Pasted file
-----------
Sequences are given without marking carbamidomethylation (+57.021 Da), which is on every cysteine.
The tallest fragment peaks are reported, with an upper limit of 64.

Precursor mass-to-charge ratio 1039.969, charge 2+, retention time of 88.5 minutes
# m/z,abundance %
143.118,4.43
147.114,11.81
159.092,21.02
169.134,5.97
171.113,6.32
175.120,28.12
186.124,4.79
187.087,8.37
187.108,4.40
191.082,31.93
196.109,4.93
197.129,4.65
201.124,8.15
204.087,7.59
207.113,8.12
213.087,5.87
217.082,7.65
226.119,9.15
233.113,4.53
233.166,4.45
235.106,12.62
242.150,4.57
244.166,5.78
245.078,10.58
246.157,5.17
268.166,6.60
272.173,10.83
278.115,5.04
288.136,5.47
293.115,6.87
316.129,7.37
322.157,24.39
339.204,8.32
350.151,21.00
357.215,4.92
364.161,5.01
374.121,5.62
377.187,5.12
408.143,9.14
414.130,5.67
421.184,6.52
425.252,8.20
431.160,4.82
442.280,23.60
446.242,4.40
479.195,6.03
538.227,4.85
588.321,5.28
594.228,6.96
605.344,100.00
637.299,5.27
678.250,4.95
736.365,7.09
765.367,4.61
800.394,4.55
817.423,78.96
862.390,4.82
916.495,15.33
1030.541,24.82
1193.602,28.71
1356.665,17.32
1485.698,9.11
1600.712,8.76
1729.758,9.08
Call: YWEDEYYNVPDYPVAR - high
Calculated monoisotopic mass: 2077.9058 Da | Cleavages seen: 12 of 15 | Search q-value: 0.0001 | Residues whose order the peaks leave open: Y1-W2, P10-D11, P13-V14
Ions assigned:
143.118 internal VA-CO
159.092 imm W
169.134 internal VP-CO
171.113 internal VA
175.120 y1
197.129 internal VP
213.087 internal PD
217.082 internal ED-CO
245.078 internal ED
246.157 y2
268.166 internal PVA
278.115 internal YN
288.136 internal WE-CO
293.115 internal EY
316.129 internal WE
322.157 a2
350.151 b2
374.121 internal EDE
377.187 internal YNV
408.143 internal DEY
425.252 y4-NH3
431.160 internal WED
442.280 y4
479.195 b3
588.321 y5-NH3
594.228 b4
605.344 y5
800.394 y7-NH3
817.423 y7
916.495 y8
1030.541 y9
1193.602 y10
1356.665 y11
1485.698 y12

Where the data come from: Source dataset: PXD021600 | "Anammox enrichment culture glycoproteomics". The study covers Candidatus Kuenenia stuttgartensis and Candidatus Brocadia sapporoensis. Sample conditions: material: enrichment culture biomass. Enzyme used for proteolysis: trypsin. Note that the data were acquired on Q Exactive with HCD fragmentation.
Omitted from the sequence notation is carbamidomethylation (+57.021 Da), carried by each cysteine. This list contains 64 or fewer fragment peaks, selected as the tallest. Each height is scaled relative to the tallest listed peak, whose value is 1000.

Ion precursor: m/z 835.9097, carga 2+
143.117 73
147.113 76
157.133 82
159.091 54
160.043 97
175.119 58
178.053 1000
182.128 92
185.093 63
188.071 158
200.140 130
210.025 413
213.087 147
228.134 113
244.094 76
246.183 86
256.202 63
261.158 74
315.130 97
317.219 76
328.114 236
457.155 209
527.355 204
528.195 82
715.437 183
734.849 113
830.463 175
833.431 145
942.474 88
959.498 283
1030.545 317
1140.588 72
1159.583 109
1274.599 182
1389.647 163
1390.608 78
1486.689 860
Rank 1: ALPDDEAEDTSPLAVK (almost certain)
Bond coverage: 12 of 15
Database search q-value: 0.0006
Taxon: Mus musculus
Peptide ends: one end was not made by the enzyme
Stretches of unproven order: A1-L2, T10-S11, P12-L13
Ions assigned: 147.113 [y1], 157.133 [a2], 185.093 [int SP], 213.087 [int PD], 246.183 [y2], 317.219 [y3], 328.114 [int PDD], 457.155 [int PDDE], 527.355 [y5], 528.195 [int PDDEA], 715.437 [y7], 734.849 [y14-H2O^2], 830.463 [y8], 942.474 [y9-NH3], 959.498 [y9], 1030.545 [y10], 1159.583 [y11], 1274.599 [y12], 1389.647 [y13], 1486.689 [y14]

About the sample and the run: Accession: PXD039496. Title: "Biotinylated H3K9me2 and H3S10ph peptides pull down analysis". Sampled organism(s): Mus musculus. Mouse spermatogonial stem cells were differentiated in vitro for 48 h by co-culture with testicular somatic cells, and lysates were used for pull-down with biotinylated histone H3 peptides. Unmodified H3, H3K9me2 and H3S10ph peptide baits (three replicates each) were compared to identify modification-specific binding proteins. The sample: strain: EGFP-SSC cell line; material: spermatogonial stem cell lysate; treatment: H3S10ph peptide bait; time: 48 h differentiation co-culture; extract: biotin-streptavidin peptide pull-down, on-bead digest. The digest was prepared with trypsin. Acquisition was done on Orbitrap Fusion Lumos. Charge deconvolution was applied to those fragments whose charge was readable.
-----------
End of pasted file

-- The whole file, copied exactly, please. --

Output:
Sequences are given without marking carbamidomethylation (+57.021 Da), which is on every cysteine.
The tallest fragment peaks are reported, with an upper limit of 64.

Precursor mass-to-charge ratio 1039.969, charge 2+, retention time of 88.5 minutes
# m/z,abundance %
143.118,4.43
147.114,11.81
159.092,21.02
169.134,5.97
171.113,6.32
175.120,28.12
186.124,4.79
187.087,8.37
187.108,4.40
191.082,31.93
196.109,4.93
197.129,4.65
201.124,8.15
204.087,7.59
207.113,8.12
213.087,5.87
217.082,7.65
226.119,9.15
233.113,4.53
233.166,4.45
235.106,12.62
242.150,4.57
244.166,5.78
245.078,10.58
246.157,5.17
268.166,6.60
272.173,10.83
278.115,5.04
288.136,5.47
293.115,6.87
316.129,7.37
322.157,24.39
339.204,8.32
350.151,21.00
357.215,4.92
364.161,5.01
374.121,5.62
377.187,5.12
408.143,9.14
414.130,5.67
421.184,6.52
425.252,8.20
431.160,4.82
442.280,23.60
446.242,4.40
479.195,6.03
538.227,4.85
588.321,5.28
594.228,6.96
605.344,100.00
637.299,5.27
678.250,4.95
736.365,7.09
765.367,4.61
800.394,4.55
817.423,78.96
862.390,4.82
916.495,15.33
1030.541,24.82
1193.602,28.71
1356.665,17.32
1485.698,9.11
1600.712,8.76
1729.758,9.08
Call: YWEDEYYNVPDYPVAR - high
Calculated monoisotopic mass: 2077.9058 Da | Cleavages seen: 12 of 15 | Search q-value: 0.0001 | Residues whose order the peaks leave open: Y1-W2, P10-D11, P13-V14
Ions assigned:
143.118 internal VA-CO
159.092 imm W
169.134 internal VP-CO
171.113 internal VA
175.120 y1
197.129 internal VP
213.087 internal PD
217.082 internal ED-CO
245.078 internal ED
246.157 y2
268.166 internal PVA
278.115 internal YN
288.136 internal WE-CO
293.115 internal EY
316.129 internal WE
322.157 a2
350.151 b2
374.121 internal EDE
377.187 internal YNV
408.143 internal DEY
425.252 y4-NH3
431.160 internal WED
442.280 y4
479.195 b3
588.321 y5-NH3
594.228 b4
605.344 y5
800.394 y7-NH3
817.423 y7
916.495 y8
1030.541 y9
1193.602 y10
1356.665 y11
1485.698 y12

Where the data come from: Source dataset: PXD021600 | "Anammox enrichment culture glycoproteomics". The study covers Candidatus Kuenenia stuttgartensis and Candidatus Brocadia sapporoensis. Sample conditions: material: enrichment culture biomass. Enzyme used for proteolysis: trypsin. Note that the data were acquired on Q Exactive with HCD fragmentation.
Omitted from the sequence notation is carbamidomethylation (+57.021 Da), carried by each cysteine. This list contains 64 or fewer fragment peaks, selected as the tallest. Each height is scaled relative to the tallest listed peak, whose value is 1000.

Ion precursor: m/z 835.9097, carga 2+
143.117 73
147.113 76
157.133 82
159.091 54
160.043 97
175.119 58
178.053 1000
182.128 92
185.093 63
188.071 158
200.140 130
210.025 413
213.087 147
228.134 113
244.094 76
246.183 86
256.202 63
261.158 74
315.130 97
317.219 76
328.114 236
457.155 209
527.355 204
528.195 82
715.437 183
734.849 113
830.463 175
833.431 145
942.474 88
959.498 283
1030.545 317
1140.588 72
1159.583 109
1274.599 182
1389.647 163
1390.608 78
1486.689 860
Rank 1: ALPDDEAEDTSPLAVK (almost certain)
Bond coverage: 12 of 15
Database search q-value: 0.0006
Taxon: Mus musculus
Peptide ends: one end was not made by the enzyme
Stretches of unproven order: A1-L2, T10-S11, P12-L13
Ions assigned: 147.113 [y1], 157.133 [a2], 185.093 [int SP], 213.087 [int PD], 246.183 [y2], 317.219 [y3], 328.114 [int PDD], 457.155 [int PDDE], 527.355 [y5], 528.195 [int PDDEA], 715.437 [y7], 734.849 [y14-H2O^2], 830.463 [y8], 942.474 [y9-NH3], 959.498 [y9], 1030.545 [y10], 1159.583 [y11], 1274.599 [y12], 1389.647 [y13], 1486.689 [y14]

About the sample and the run: Accession: PXD039496. Title: "Biotinylated H3K9me2 and H3S10ph peptides pull down analysis". Sampled organism(s): Mus musculus. Mouse spermatogonial stem cells were differentiated in vitro for 48 h by co-culture with testicular somatic cells, and lysates were used for pull-down with biotinylated histone H3 peptides. Unmodified H3, H3K9me2 and H3S10ph peptide baits (three replicates each) were compared to identify modification-specific binding proteins. The sample: strain: EGFP-SSC cell line; material: spermatogonial stem cell lysate; treatment: H3S10ph peptide bait; time: 48 h differentiation co-culture; extract: biotin-streptavidin peptide pull-down, on-bead digest. The digest was prepared with trypsin. Acquisition was done on Orbitrap Fusion Lumos. Charge deconvolution was applied to those fragments whose charge was readable.